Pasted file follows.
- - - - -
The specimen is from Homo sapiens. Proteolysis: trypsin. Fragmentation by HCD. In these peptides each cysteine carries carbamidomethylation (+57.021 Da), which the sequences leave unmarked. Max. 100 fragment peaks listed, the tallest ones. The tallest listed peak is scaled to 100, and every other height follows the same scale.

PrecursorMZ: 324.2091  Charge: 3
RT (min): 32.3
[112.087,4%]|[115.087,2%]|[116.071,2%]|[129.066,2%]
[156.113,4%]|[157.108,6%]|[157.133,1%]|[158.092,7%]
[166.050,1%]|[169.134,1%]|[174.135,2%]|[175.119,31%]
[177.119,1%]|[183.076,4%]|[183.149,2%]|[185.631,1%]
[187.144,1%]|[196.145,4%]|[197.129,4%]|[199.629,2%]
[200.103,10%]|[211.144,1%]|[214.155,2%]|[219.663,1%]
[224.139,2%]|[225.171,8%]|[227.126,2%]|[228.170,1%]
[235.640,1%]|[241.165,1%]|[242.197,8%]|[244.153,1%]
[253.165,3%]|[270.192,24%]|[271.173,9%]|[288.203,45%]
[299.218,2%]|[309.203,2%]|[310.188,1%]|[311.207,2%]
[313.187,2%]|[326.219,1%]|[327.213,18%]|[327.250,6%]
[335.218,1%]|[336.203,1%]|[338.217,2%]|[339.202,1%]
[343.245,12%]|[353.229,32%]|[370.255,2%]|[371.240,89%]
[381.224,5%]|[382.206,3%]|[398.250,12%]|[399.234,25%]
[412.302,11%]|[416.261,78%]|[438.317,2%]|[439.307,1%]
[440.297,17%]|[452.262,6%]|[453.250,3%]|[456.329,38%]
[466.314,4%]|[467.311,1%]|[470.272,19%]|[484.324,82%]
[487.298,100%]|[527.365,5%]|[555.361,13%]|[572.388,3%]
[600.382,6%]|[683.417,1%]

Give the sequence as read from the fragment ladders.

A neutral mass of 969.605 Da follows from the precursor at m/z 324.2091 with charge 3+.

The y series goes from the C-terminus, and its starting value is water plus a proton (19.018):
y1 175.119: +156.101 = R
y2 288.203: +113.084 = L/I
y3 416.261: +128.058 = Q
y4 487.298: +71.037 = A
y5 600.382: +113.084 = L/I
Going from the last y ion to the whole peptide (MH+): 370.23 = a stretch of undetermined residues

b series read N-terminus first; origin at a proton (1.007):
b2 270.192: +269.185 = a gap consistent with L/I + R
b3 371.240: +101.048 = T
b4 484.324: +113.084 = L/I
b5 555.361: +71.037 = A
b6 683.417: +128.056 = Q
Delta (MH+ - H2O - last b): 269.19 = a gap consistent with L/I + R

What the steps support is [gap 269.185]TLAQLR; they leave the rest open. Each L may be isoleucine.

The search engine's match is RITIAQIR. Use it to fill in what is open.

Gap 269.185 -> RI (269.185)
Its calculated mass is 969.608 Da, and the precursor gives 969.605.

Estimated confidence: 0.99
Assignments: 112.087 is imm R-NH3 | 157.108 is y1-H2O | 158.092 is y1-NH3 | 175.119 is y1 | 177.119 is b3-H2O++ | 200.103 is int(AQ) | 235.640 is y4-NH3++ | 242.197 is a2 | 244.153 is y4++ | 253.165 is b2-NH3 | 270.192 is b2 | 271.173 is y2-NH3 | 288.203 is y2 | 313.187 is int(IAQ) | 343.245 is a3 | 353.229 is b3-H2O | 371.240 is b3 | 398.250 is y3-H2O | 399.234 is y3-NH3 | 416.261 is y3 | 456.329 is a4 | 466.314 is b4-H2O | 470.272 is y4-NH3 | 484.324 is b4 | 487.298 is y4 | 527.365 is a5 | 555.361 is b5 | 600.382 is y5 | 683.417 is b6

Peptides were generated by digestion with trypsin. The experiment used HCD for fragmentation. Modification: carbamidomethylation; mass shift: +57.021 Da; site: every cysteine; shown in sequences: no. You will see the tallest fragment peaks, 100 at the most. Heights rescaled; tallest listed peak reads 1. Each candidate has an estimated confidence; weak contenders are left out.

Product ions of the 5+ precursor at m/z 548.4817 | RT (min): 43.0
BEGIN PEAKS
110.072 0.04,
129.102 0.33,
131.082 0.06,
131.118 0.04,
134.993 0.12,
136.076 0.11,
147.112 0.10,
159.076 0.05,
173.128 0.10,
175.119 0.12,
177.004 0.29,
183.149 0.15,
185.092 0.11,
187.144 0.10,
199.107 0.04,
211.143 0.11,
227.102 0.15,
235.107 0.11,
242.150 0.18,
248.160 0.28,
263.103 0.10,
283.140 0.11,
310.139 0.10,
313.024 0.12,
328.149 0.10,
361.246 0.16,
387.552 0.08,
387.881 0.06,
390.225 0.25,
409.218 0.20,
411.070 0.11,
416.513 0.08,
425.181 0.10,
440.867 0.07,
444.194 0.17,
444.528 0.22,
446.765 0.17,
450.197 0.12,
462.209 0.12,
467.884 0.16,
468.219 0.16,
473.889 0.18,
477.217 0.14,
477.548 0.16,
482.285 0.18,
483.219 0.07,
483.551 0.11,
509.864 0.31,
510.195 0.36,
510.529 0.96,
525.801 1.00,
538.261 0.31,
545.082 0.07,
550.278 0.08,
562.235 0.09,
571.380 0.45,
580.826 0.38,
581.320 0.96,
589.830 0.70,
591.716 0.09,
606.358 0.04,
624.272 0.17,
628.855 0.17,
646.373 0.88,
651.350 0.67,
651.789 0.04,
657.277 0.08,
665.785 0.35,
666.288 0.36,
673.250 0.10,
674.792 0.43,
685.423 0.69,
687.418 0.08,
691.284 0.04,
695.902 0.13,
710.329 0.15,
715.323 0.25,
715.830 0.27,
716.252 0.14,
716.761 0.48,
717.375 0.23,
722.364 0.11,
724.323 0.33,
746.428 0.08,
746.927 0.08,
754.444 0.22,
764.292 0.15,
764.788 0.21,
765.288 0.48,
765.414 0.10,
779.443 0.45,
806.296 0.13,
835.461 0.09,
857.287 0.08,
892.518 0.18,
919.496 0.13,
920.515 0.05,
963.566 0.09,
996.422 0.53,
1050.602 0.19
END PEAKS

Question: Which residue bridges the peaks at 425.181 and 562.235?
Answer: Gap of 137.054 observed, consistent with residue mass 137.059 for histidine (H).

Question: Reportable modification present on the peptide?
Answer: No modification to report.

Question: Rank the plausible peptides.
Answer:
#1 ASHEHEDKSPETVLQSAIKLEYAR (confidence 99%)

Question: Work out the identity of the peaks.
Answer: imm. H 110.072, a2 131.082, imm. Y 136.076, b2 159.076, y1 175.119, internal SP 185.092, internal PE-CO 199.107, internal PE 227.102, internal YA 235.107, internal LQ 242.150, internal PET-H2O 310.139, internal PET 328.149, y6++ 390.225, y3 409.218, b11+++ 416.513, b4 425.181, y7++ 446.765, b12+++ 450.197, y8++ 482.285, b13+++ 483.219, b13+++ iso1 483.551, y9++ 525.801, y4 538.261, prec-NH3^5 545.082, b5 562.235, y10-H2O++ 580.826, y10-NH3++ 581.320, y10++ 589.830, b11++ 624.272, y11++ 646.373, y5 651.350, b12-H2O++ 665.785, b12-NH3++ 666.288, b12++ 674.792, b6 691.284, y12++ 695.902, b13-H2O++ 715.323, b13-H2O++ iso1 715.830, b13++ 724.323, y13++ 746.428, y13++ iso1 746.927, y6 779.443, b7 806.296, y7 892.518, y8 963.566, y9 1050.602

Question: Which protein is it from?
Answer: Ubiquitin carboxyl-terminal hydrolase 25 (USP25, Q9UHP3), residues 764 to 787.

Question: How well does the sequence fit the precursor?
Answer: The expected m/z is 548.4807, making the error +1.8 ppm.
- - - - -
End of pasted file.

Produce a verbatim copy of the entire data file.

The specimen is from Homo sapiens. Proteolysis: trypsin. Fragmentation by HCD. In these peptides each cysteine carries carbamidomethylation (+57.021 Da), which the sequences leave unmarked. Max. 100 fragment peaks listed, the tallest ones. The tallest listed peak is scaled to 100, and every other height follows the same scale.

PrecursorMZ: 324.2091  Charge: 3
RT (min): 32.3
[112.087,4%]|[115.087,2%]|[116.071,2%]|[129.066,2%]
[156.113,4%]|[157.108,6%]|[157.133,1%]|[158.092,7%]
[166.050,1%]|[169.134,1%]|[174.135,2%]|[175.119,31%]
[177.119,1%]|[183.076,4%]|[183.149,2%]|[185.631,1%]
[187.144,1%]|[196.145,4%]|[197.129,4%]|[199.629,2%]
[200.103,10%]|[211.144,1%]|[214.155,2%]|[219.663,1%]
[224.139,2%]|[225.171,8%]|[227.126,2%]|[228.170,1%]
[235.640,1%]|[241.165,1%]|[242.197,8%]|[244.153,1%]
[253.165,3%]|[270.192,24%]|[271.173,9%]|[288.203,45%]
[299.218,2%]|[309.203,2%]|[310.188,1%]|[311.207,2%]
[313.187,2%]|[326.219,1%]|[327.213,18%]|[327.250,6%]
[335.218,1%]|[336.203,1%]|[338.217,2%]|[339.202,1%]
[343.245,12%]|[353.229,32%]|[370.255,2%]|[371.240,89%]
[381.224,5%]|[382.206,3%]|[398.250,12%]|[399.234,25%]
[412.302,11%]|[416.261,78%]|[438.317,2%]|[439.307,1%]
[440.297,17%]|[452.262,6%]|[453.250,3%]|[456.329,38%]
[466.314,4%]|[467.311,1%]|[470.272,19%]|[484.324,82%]
[487.298,100%]|[527.365,5%]|[555.361,13%]|[572.388,3%]
[600.382,6%]|[683.417,1%]

Give the sequence as read from the fragment ladders.

A neutral mass of 969.605 Da follows from the precursor at m/z 324.2091 with charge 3+.

The y series goes from the C-terminus, and its starting value is water plus a proton (19.018):
y1 175.119: +156.101 = R
y2 288.203: +113.084 = L/I
y3 416.261: +128.058 = Q
y4 487.298: +71.037 = A
y5 600.382: +113.084 = L/I
Going from the last y ion to the whole peptide (MH+): 370.23 = a stretch of undetermined residues

b series read N-terminus first; origin at a proton (1.007):
b2 270.192: +269.185 = a gap consistent with L/I + R
b3 371.240: +101.048 = T
b4 484.324: +113.084 = L/I
b5 555.361: +71.037 = A
b6 683.417: +128.056 = Q
Delta (MH+ - H2O - last b): 269.19 = a gap consistent with L/I + R

What the steps support is [gap 269.185]TLAQLR; they leave the rest open. Each L may be isoleucine.

The search engine's match is RITIAQIR. Use it to fill in what is open.

Gap 269.185 -> RI (269.185)
Its calculated mass is 969.608 Da, and the precursor gives 969.605.

Estimated confidence: 0.99
Assignments: 112.087 is imm R-NH3 | 157.108 is y1-H2O | 158.092 is y1-NH3 | 175.119 is y1 | 177.119 is b3-H2O++ | 200.103 is int(AQ) | 235.640 is y4-NH3++ | 242.197 is a2 | 244.153 is y4++ | 253.165 is b2-NH3 | 270.192 is b2 | 271.173 is y2-NH3 | 288.203 is y2 | 313.187 is int(IAQ) | 343.245 is a3 | 353.229 is b3-H2O | 371.240 is b3 | 398.250 is y3-H2O | 399.234 is y3-NH3 | 416.261 is y3 | 456.329 is a4 | 466.314 is b4-H2O | 470.272 is y4-NH3 | 484.324 is b4 | 487.298 is y4 | 527.365 is a5 | 555.361 is b5 | 600.382 is y5 | 683.417 is b6

Peptides were generated by digestion with trypsin. The experiment used HCD for fragmentation. Modification: carbamidomethylation; mass shift: +57.021 Da; site: every cysteine; shown in sequences: no. You will see the tallest fragment peaks, 100 at the most. Heights rescaled; tallest listed peak reads 1. Each candidate has an estimated confidence; weak contenders are left out.

Product ions of the 5+ precursor at m/z 548.4817 | RT (min): 43.0
BEGIN PEAKS
110.072 0.04,
129.102 0.33,
131.082 0.06,
131.118 0.04,
134.993 0.12,
136.076 0.11,
147.112 0.10,
159.076 0.05,
173.128 0.10,
175.119 0.12,
177.004 0.29,
183.149 0.15,
185.092 0.11,
187.144 0.10,
199.107 0.04,
211.143 0.11,
227.102 0.15,
235.107 0.11,
242.150 0.18,
248.160 0.28,
263.103 0.10,
283.140 0.11,
310.139 0.10,
313.024 0.12,
328.149 0.10,
361.246 0.16,
387.552 0.08,
387.881 0.06,
390.225 0.25,
409.218 0.20,
411.070 0.11,
416.513 0.08,
425.181 0.10,
440.867 0.07,
444.194 0.17,
444.528 0.22,
446.765 0.17,
450.197 0.12,
462.209 0.12,
467.884 0.16,
468.219 0.16,
473.889 0.18,
477.217 0.14,
477.548 0.16,
482.285 0.18,
483.219 0.07,
483.551 0.11,
509.864 0.31,
510.195 0.36,
510.529 0.96,
525.801 1.00,
538.261 0.31,
545.082 0.07,
550.278 0.08,
562.235 0.09,
571.380 0.45,
580.826 0.38,
581.320 0.96,
589.830 0.70,
591.716 0.09,
606.358 0.04,
624.272 0.17,
628.855 0.17,
646.373 0.88,
651.350 0.67,
651.789 0.04,
657.277 0.08,
665.785 0.35,
666.288 0.36,
673.250 0.10,
674.792 0.43,
685.423 0.69,
687.418 0.08,
691.284 0.04,
695.902 0.13,
710.329 0.15,
715.323 0.25,
715.830 0.27,
716.252 0.14,
716.761 0.48,
717.375 0.23,
722.364 0.11,
724.323 0.33,
746.428 0.08,
746.927 0.08,
754.444 0.22,
764.292 0.15,
764.788 0.21,
765.288 0.48,
765.414 0.10,
779.443 0.45,
806.296 0.13,
835.461 0.09,
857.287 0.08,
892.518 0.18,
919.496 0.13,
920.515 0.05,
963.566 0.09,
996.422 0.53,
1050.602 0.19
END PEAKS

Question: Which residue bridges the peaks at 425.181 and 562.235?
Answer: Gap of 137.054 observed, consistent with residue mass 137.059 for histidine (H).

Question: Reportable modification present on the peptide?
Answer: No modification to report.

Question: Rank the plausible peptides.
Answer:
#1 ASHEHEDKSPETVLQSAIKLEYAR (confidence 99%)

Question: Work out the identity of the peaks.
Answer: imm. H 110.072, a2 131.082, imm. Y 136.076, b2 159.076, y1 175.119, internal SP 185.092, internal PE-CO 199.107, internal PE 227.102, internal YA 235.107, internal LQ 242.150, internal PET-H2O 310.139, internal PET 328.149, y6++ 390.225, y3 409.218, b11+++ 416.513, b4 425.181, y7++ 446.765, b12+++ 450.197, y8++ 482.285, b13+++ 483.219, b13+++ iso1 483.551, y9++ 525.801, y4 538.261, prec-NH3^5 545.082, b5 562.235, y10-H2O++ 580.826, y10-NH3++ 581.320, y10++ 589.830, b11++ 624.272, y11++ 646.373, y5 651.350, b12-H2O++ 665.785, b12-NH3++ 666.288, b12++ 674.792, b6 691.284, y12++ 695.902, b13-H2O++ 715.323, b13-H2O++ iso1 715.830, b13++ 724.323, y13++ 746.428, y13++ iso1 746.927, y6 779.443, b7 806.296, y7 892.518, y8 963.566, y9 1050.602

Question: Which protein is it from?
Answer: Ubiquitin carboxyl-terminal hydrolase 25 (USP25, Q9UHP3), residues 764 to 787.

Question: How well does the sequence fit the precursor?
Answer: The expected m/z is 548.4807, making the error +1.8 ppm.